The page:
R K


  8. ladynyo Says:

    Oh RK! Tanka you so much~ LOL~ Thank you so much for the invitation. You know how much I love tanka. And congrats on your new blog! That’s wonderful. May I post this address on the face of the blog or would you rather go under the radar on this?

    Yes, it would be natural your metaphors are Indian, and how much I enjoy this! It’s a glimpse into a world that is intriguing, provocative and enchanting!.

    As for this issue of ‘less adjectives?’ It’s because with the limited syllables in tanka and haiku there just isn’t any ROOM for many adjectives~ LOL!

    Besides, we both like the ‘bare bones’ expression of this particular poetry form. Here, with tanka and haiku, I can really understand that ‘less is more’!

    Thank you, RK. What a joy it is to share all aspects of poetry with you and others.



  9. R.K.SINGH Says:

    Let’s hope our other poet friends also reflect on this ‘less is more’ idea of creativity.
    R K


  10. ladynyo Says:

    Well, from what I have seen of poetry on other sites, (unnamed…) it must be an acquired taste. LOL!..

    But I think it’s just a question of influences. Us Westerners don’t get an early influence of Japanese, etc. poetry where we see this “less is more’…and we write on and on….

    Especially in the 19th century poets…there is a LOT of words…an annoying amount. And adjectives…


  11. R.K.SINGH Says:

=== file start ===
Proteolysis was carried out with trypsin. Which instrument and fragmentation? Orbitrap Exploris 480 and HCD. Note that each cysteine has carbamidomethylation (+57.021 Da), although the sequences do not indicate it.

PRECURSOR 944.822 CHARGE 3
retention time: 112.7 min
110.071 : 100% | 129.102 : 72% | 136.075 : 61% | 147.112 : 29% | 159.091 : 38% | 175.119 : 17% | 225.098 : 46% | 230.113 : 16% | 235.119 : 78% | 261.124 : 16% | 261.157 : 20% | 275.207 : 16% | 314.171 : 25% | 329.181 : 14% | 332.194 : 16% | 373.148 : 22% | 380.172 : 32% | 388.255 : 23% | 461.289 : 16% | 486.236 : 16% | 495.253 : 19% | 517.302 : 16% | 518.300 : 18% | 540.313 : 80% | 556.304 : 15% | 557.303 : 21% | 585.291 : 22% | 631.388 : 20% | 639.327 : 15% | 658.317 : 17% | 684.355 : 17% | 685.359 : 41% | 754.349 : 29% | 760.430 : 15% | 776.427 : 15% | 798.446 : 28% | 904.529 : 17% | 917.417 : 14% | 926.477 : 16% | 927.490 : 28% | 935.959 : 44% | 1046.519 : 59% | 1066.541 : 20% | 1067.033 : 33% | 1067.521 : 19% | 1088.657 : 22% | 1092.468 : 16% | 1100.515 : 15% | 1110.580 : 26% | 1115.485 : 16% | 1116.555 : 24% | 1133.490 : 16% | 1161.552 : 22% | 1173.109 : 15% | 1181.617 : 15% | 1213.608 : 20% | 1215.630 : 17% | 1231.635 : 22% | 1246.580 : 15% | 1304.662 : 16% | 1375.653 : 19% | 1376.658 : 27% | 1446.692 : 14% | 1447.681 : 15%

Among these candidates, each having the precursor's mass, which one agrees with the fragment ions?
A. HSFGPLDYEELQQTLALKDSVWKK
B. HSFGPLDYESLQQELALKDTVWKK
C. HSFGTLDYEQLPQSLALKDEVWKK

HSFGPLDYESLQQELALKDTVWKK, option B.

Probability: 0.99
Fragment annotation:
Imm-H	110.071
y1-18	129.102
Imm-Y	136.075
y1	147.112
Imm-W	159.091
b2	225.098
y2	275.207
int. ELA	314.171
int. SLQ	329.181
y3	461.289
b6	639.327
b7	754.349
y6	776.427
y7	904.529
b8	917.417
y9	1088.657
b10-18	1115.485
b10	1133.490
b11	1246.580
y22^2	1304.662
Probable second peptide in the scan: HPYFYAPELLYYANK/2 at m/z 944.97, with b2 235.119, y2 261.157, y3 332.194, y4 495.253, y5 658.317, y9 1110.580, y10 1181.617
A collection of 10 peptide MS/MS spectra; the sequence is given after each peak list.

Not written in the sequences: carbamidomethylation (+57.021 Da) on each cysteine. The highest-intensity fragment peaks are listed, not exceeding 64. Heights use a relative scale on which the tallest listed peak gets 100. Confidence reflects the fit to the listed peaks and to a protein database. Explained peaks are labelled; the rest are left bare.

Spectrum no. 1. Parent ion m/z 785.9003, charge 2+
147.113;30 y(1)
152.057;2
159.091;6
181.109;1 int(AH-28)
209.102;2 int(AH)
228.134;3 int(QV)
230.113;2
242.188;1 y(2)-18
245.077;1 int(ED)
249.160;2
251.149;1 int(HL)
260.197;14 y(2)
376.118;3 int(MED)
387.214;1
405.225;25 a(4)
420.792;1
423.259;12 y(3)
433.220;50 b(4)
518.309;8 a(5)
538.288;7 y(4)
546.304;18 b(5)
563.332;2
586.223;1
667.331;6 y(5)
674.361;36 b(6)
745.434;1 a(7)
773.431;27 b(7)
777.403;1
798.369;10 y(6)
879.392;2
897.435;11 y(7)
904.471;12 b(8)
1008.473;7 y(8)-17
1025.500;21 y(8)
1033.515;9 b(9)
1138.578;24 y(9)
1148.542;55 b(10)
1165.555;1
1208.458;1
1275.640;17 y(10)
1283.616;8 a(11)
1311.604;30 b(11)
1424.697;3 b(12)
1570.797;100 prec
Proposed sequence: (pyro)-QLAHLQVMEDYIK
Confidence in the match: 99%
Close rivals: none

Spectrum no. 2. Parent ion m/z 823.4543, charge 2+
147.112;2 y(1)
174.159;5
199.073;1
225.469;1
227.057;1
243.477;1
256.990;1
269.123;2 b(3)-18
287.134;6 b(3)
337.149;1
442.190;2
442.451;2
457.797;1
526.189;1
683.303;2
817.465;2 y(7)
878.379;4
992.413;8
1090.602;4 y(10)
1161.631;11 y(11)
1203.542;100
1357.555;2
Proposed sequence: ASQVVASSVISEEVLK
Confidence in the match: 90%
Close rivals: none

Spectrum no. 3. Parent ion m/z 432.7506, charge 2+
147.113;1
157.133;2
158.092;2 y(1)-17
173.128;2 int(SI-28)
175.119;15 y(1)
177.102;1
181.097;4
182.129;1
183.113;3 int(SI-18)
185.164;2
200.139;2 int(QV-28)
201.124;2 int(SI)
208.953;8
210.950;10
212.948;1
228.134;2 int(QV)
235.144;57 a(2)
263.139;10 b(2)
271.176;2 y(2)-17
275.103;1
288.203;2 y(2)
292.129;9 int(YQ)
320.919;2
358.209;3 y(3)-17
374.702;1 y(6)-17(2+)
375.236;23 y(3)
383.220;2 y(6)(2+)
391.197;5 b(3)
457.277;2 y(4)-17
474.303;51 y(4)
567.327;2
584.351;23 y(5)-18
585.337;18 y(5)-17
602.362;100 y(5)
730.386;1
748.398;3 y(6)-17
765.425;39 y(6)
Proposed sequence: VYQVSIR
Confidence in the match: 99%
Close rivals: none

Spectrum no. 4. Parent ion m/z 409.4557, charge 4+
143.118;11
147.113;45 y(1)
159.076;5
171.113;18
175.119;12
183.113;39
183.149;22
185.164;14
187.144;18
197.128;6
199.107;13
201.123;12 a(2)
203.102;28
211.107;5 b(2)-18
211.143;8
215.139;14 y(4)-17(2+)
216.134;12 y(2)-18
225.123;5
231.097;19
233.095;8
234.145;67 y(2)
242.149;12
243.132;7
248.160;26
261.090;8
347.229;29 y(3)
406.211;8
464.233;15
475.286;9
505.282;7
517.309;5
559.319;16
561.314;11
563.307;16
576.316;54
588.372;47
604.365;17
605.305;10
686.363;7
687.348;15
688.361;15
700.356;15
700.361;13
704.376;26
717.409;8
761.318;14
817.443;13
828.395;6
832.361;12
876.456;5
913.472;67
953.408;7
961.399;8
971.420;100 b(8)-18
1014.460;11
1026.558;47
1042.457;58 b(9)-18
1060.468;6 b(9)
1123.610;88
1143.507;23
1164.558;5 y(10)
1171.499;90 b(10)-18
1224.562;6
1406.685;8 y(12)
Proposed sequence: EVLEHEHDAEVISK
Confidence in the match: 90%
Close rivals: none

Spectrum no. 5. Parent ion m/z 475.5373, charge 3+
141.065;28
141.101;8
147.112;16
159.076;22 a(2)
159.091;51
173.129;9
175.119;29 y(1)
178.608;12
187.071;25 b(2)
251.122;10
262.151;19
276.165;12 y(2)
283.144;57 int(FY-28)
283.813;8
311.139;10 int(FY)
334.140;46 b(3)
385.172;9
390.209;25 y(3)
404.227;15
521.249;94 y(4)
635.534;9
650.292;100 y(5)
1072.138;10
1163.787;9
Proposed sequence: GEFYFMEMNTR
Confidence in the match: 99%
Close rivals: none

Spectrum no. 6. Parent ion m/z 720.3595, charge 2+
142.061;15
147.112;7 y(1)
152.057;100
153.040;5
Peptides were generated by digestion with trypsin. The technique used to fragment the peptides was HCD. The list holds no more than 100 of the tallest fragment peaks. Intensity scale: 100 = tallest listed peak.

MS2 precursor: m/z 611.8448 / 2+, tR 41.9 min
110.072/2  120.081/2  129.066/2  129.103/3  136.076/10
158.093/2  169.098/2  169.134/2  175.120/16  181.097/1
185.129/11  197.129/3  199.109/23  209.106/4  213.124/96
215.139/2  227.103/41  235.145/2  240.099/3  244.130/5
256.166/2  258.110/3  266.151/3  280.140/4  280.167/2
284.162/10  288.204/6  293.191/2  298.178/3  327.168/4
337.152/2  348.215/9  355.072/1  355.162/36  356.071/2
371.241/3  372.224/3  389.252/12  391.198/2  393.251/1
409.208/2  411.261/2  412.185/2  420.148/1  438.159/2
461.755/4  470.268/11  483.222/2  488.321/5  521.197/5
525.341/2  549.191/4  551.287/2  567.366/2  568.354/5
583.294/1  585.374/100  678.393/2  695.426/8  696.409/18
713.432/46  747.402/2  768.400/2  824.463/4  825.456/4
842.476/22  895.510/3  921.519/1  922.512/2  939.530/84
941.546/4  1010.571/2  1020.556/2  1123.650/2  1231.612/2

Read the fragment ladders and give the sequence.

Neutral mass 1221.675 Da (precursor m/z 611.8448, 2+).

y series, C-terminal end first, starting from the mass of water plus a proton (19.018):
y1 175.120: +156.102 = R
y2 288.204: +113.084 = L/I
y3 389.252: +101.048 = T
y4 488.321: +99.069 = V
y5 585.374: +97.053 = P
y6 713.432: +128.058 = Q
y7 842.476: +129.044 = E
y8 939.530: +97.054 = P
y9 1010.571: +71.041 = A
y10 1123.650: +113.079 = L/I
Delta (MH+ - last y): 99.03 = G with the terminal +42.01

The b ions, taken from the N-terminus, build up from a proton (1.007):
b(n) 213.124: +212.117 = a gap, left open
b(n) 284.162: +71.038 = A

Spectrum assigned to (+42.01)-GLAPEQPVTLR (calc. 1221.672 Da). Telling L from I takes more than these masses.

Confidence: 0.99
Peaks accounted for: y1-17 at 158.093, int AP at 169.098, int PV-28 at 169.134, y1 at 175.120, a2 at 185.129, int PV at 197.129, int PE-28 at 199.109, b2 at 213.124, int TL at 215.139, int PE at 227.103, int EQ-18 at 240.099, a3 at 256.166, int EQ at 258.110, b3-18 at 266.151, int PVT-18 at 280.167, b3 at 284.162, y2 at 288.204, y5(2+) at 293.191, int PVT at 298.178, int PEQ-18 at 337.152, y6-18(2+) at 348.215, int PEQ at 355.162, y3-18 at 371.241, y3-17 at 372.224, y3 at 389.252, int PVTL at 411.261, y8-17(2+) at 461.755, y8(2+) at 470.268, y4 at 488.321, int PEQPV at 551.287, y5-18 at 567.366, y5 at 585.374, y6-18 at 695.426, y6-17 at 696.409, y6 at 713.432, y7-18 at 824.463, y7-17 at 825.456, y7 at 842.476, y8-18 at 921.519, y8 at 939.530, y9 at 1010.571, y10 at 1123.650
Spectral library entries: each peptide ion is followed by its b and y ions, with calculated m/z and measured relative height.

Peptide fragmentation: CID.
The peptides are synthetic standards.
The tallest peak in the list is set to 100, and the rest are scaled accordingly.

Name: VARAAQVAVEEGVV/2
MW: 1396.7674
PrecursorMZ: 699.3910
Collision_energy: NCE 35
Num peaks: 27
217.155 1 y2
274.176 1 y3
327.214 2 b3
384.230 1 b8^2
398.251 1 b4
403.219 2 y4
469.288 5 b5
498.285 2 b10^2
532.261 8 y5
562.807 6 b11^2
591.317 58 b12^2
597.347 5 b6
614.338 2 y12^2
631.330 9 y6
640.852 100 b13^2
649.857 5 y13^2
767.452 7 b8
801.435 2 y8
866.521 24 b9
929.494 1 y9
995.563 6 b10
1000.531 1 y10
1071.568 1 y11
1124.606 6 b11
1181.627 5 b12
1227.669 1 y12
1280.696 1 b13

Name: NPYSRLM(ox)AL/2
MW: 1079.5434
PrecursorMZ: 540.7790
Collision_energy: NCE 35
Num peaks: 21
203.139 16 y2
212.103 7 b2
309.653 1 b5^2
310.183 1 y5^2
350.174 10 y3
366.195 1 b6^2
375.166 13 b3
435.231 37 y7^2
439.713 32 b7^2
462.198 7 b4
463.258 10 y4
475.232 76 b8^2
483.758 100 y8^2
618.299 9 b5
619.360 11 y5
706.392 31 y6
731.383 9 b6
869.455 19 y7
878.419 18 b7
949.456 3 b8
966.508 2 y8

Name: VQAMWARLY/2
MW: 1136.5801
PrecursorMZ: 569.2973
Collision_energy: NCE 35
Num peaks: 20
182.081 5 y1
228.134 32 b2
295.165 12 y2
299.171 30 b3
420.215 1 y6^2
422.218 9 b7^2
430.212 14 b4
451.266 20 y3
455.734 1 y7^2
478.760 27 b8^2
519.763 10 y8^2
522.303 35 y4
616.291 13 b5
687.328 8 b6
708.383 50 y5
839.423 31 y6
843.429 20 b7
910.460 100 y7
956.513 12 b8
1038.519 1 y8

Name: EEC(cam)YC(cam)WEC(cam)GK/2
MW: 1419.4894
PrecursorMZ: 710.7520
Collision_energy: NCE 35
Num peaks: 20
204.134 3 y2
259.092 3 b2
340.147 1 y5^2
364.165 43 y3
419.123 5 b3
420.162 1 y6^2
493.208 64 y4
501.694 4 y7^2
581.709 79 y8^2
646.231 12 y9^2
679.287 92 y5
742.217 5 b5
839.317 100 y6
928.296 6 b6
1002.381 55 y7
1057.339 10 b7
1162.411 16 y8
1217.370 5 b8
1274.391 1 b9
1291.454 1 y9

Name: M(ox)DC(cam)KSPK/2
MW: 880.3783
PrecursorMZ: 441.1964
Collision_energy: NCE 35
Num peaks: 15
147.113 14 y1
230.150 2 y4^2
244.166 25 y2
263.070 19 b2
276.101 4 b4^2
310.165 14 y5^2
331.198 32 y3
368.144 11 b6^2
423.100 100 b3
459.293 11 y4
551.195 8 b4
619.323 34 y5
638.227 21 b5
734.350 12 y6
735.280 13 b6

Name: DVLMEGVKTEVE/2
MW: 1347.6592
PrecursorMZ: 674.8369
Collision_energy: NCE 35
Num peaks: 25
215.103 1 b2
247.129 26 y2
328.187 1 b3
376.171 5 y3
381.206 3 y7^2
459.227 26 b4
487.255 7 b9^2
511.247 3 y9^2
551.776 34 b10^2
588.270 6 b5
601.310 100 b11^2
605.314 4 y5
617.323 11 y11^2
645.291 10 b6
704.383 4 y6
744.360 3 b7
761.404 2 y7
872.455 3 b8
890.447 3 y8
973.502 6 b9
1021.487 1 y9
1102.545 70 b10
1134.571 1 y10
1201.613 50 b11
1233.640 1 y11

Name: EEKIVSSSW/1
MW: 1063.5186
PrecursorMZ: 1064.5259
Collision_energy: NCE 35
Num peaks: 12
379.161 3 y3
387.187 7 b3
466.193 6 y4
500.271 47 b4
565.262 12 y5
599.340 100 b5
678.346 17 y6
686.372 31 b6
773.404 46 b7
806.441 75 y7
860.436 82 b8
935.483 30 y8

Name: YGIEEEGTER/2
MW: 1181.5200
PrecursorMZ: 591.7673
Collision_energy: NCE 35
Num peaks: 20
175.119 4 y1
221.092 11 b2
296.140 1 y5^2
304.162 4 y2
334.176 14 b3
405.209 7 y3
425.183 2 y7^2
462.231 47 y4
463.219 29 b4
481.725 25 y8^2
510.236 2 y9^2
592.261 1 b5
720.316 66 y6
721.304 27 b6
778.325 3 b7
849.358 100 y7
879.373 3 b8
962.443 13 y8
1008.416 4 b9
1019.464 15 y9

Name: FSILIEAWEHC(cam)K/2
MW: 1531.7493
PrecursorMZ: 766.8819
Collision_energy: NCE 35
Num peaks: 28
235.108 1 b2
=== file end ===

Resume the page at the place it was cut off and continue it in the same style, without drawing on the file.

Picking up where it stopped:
I agree with you. But when we write, we should be sensitive to the taste of our time rather than what we notice in the past writers. There are so many things to learn from the past, but we also need to be aware of the present. I have read several American poets of the 1960s and 1970s who wrote in free verse and used either very apt adjectives or wrote like you and I using ‘bare bones’ expression.
    What I have been trying to emphasize is using minimum or very fresh adjectives and metaphors or being brief, especially in lyrical poetry. Unnecessary verbosity is distracting and boring.
    Then, one also needs to develop ones own poetics. For example, I avoid using punctuation marks in poetry. I also don’t give titles to my poems.
    For reasons of identification, I have hung my poems with titles, often inappropriate, while publishing on the net or on my blogs. But in my published collections, the books have titles, and not the poems. My simple reason: I hardly composed a poem with a title integral to it.
    And, titles tell too much!
    The readers need freedom to imagine and recreate their own meaning from the poems. This may be different from the poet’s meaning, intention or interpretation. The more meaning one can get from a poem, the better for the poem. I have often found by not using punctuation marks, I provide ‘ambiguity’ to my poem and ensure that various people like it for their own ‘way’ of reading it or for their own mood at the time of reading it! Sometimes they may also find it bad.

    We have to discover our own ‘aesthesis’ which is in keeping with our nature, or what I called, sensibility. You know better what you like to read and write, and within your aesthetic frame, you try to present your poem to the readers. What I have learnt is that it is possible to write SIMPLE poems without being complex or verbose or using too many adjectives.

    When I try to revise a simple poem, it becomes very challenging. After all, simplicity of a poem is something beguiling. You too might have experienced it.



  12. youtube mary chapin carpenter Says:

    carpenters top of The world Piano

    The Poetry Workshop, As Nick Nicholson calls it